Autism, intellectual delay could be result of spontaneous mutations

shutterstock
Credit: Shutterstock

Genetic variants across the genome contribute to about 8 percent of the risk for certain developmental conditions — much more than previously thought, according to a study published [September 16] in Nature.

The study looked at nearly 7,000 people who have a condition of brain development, such as intellectual disability, developmental delay or autism. The participants are all severely affected, suggesting that their conditions are the result of rare mutations, some of which are spontaneous or noninherited.

The new study found that common variants — those present in more than 5 percent of the population — are also important, however.

Scanning the sequences from the participants, the researchers found that certain combinations of a subset of common variants increase risk of the conditions. These combinations affect the severity of an individual’s condition and yield a ‘polygenic risk score’ for that individual; this may explain why the same rare mutation can have diverse effects in different individuals.

Related article:  Autistic children struggle with emotional control. It's even harder for girls, study says

The participants all have the hallmarks of conditions that arise from a rare, harmful mutation in an important gene. For example, most of them have additional complications, such as an inherited heart problem or bone defect.

[Jeffrey Barrett’s] team is trying to trace the pathways that their set of common variants affect. He says researchers may eventually be able to use an individual’s set of common variants to gauge her predisposition to specific conditions.

Read full, original post: Study links subset of genetic variants to autism, intellectual disability

Outbreak
Outbreak Daily Digest
Biotech Facts & Fallacies
Talking Biotech
Genetics Unzipped
Video: Test everyone – Slovakia goes its own way to control COVID

Video: Test everyone – Slovakia goes its own way to control COVID

As Europe sees record coronavirus cases and deaths, Slovakia is testing its entire adult population. WSJ's Drew Hinshaw explains how ...
mag insects image superjumbo v

Disaster interrupted: Which farming system better preserves insect populations: Organic or conventional?

A three-year run of fragmentary Armageddon-like studies had primed the journalism pumps and settled the media framing about the future ...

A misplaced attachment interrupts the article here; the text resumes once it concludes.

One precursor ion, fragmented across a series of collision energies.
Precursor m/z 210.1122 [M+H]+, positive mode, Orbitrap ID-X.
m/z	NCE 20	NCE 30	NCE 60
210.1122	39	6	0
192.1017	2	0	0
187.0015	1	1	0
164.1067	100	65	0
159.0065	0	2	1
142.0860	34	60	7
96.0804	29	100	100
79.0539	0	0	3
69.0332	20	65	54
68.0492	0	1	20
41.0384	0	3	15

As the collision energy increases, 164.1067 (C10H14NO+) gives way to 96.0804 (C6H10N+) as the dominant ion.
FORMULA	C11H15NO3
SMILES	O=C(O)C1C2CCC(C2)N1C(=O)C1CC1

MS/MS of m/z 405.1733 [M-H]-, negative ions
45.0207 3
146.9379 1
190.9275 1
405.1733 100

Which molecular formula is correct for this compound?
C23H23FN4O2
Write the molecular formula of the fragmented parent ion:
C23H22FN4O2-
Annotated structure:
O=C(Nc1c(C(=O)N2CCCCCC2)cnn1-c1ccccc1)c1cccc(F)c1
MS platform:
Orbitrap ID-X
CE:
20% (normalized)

dead bee desolate city

Are we facing an ‘Insect Apocalypse’ caused by ‘intensive, industrial’ farming and agricultural chemicals? The media say yes; Science says ‘no’

The media call it the “Insect Apocalypse”. In the past three years, the phrase has become an accepted truth of ...
globalmethanebudget globalcarbonproject cropped x

Infographic: Cows cause climate change? Agriculture scientist says ‘belching bovines’ get too much blame

A recent interview by Caroline Stocks, a UK journalist who writes about food, agriculture and the environment, of air quality ...
organic hillside sweet corn x

Organic v conventional using GMOs: Which is the more sustainable farming?

Many consumers spend more for organic food to avoid genetically modified products in part because they believe that “industrial agriculture” ...
benjamin franklin x

Are most GMO safety studies funded by industry?

The assertion that biotech companies do the research and the government just signs off on it is false ...
favicon

Environmental Working Group: EWG challenges safety of GMOs, food pesticide residues

Known by some as the "Environmental Worrying Group," EWG lobbies for tighter GMO legislation and famously puts out annual "dirty dozen" list of fruits and ...
m hansen

Michael Hansen: Architect of Consumers Union ongoing anti-GMO campaign

Michael K. Hansen (born 1956) is thought by critics to be the prime mover behind the ongoing campaign against agricultural biotechnology at Consumer Reports. He is an ...
News on human & agricultural genetics and biotechnology delivered to your inbox.
Optional. Mail on special occasions.
Send this to a friend